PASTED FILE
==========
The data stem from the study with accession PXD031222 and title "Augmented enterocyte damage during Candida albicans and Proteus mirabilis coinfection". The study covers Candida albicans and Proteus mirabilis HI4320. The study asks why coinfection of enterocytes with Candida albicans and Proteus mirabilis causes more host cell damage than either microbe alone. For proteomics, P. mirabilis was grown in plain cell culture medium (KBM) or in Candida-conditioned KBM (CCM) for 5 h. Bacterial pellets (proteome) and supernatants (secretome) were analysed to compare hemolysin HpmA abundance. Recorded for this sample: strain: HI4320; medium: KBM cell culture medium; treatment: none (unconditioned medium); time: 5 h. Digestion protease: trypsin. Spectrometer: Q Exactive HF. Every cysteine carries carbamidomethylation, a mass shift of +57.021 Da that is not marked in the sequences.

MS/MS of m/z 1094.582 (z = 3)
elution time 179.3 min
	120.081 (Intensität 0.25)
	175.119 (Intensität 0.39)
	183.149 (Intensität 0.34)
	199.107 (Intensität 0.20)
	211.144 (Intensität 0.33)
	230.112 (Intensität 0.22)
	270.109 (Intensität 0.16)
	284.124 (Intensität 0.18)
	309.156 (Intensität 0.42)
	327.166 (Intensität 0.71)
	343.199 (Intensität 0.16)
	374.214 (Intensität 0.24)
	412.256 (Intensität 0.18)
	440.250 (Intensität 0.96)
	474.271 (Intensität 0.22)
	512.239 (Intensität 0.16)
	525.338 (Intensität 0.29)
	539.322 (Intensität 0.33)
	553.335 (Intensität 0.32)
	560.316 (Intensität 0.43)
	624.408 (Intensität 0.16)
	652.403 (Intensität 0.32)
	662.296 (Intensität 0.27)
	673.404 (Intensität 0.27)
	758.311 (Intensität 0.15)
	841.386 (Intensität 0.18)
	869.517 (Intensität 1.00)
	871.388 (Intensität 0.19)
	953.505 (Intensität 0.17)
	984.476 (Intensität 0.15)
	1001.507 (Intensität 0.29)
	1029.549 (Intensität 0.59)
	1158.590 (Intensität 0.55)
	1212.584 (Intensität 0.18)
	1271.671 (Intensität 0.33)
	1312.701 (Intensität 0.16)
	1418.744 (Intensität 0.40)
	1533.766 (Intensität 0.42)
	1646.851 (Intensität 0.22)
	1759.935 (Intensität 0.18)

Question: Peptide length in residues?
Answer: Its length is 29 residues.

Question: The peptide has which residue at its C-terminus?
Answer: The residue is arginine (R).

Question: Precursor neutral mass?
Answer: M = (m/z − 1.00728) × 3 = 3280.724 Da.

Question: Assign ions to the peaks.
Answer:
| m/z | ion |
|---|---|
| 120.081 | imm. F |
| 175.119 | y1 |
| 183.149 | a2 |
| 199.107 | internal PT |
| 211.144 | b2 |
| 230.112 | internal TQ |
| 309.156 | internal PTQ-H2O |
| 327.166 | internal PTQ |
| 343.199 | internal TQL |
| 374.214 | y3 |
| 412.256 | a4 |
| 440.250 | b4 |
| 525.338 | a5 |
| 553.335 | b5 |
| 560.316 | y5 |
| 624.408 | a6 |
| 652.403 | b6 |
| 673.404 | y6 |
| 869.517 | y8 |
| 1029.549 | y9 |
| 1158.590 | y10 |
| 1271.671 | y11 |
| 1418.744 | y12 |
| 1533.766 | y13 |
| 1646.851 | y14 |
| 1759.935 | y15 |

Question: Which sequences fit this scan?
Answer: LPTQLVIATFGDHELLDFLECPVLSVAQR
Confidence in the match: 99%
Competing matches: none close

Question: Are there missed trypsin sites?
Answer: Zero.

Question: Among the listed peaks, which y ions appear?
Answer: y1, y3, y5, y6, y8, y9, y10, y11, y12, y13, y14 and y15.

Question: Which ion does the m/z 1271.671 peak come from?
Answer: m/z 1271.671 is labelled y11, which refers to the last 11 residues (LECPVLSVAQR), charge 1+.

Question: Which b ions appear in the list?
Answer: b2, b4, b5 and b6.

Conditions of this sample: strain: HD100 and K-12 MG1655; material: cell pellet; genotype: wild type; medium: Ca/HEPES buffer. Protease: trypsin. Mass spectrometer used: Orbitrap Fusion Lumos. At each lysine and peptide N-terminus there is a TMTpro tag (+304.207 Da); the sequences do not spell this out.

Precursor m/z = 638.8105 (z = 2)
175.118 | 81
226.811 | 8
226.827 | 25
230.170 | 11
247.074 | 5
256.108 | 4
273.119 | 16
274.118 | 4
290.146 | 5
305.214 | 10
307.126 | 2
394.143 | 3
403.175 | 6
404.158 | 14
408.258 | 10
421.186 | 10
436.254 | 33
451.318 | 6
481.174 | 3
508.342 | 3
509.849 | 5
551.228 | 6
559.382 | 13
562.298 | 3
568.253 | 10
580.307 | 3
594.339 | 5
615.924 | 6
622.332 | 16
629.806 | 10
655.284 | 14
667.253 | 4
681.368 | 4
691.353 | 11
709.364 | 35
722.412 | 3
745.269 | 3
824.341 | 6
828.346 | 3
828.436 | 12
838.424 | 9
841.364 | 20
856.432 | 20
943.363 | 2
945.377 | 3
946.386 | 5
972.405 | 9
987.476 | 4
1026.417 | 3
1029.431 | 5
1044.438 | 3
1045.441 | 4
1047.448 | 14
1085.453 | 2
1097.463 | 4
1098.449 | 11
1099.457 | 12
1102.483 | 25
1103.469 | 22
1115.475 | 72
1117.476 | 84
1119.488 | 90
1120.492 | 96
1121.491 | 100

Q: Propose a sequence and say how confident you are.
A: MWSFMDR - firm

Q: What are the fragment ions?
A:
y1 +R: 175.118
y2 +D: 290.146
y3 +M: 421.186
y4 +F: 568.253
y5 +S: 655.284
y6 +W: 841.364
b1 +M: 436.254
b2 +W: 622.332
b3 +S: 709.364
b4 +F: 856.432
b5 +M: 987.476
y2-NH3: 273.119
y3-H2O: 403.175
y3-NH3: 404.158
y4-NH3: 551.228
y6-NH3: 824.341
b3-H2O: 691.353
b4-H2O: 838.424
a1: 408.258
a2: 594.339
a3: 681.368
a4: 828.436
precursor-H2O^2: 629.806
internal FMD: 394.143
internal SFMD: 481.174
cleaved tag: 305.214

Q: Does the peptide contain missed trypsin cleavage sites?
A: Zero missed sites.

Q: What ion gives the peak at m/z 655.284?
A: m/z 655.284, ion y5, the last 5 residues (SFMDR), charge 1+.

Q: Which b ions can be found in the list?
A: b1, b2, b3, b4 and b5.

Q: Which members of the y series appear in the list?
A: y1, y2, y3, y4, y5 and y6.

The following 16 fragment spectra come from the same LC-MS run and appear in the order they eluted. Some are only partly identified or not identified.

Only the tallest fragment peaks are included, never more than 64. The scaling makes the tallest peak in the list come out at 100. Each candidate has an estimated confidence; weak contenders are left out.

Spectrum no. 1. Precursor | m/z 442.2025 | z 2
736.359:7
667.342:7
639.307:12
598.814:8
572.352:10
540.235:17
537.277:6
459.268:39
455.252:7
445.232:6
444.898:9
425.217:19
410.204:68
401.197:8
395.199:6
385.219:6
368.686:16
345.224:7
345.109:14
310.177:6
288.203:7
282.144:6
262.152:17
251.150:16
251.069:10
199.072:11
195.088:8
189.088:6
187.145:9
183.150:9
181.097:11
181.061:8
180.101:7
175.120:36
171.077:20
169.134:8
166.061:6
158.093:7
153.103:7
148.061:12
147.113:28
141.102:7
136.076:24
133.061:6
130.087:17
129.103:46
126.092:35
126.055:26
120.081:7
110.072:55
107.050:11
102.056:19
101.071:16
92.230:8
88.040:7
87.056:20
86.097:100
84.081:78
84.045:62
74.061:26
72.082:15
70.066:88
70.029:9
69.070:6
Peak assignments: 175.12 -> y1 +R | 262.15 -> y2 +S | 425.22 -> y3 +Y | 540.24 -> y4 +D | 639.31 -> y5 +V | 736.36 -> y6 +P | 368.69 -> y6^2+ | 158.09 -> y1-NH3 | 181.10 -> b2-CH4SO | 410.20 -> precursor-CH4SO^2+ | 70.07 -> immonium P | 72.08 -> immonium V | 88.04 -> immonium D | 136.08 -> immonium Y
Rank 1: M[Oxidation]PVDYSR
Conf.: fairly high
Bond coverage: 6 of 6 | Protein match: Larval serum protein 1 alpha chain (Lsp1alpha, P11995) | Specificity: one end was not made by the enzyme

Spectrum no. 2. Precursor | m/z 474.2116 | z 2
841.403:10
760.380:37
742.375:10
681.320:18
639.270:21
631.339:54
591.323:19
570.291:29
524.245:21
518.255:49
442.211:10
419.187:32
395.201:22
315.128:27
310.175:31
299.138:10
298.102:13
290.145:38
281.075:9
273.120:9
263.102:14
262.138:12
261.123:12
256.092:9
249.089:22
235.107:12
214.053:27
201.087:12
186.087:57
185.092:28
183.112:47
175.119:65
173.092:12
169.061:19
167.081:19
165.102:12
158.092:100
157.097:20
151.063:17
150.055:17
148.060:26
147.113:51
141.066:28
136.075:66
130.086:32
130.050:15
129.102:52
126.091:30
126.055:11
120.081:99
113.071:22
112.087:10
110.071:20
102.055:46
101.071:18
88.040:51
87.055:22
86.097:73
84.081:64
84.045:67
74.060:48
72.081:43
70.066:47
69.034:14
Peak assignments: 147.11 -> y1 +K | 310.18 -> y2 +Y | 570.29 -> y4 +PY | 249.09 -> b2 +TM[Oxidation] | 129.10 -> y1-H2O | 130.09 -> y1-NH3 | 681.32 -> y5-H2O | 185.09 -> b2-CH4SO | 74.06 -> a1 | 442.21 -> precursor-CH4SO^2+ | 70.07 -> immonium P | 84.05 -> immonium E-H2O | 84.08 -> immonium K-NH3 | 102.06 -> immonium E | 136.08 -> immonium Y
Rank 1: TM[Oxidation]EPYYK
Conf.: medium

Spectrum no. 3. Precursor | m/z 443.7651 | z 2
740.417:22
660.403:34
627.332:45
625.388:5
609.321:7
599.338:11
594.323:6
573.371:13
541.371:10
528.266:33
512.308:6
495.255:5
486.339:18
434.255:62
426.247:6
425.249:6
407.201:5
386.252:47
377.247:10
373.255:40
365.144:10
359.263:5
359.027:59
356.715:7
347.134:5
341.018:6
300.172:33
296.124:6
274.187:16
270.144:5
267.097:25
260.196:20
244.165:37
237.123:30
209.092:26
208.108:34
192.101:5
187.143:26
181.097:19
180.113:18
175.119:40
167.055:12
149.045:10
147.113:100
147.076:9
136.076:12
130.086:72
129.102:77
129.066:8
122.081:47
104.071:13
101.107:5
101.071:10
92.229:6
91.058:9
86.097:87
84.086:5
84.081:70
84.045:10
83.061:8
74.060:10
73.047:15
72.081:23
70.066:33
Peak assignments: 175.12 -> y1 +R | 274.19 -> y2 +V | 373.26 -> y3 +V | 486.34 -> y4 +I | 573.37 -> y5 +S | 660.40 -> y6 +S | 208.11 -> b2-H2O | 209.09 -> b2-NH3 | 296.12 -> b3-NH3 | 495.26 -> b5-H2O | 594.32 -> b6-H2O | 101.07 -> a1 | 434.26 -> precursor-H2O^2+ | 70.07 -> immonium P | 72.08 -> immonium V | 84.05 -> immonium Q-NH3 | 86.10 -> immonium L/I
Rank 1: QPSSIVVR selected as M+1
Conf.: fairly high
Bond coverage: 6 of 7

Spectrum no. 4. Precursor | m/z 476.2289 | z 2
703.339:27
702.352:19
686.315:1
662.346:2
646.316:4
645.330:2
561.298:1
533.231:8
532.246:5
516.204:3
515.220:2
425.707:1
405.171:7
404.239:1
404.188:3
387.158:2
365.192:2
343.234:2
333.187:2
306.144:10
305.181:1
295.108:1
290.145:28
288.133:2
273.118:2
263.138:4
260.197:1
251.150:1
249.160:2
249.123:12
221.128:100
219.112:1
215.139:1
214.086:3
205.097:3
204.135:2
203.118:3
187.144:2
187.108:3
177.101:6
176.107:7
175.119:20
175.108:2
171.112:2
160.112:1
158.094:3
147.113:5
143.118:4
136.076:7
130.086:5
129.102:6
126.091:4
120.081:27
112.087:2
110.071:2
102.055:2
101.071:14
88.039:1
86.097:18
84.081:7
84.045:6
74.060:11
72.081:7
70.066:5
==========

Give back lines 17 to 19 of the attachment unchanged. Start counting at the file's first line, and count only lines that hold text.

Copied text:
	440.250 (Intensität 0.96)
	474.271 (Intensität 0.22)
	512.239 (Intensität 0.16)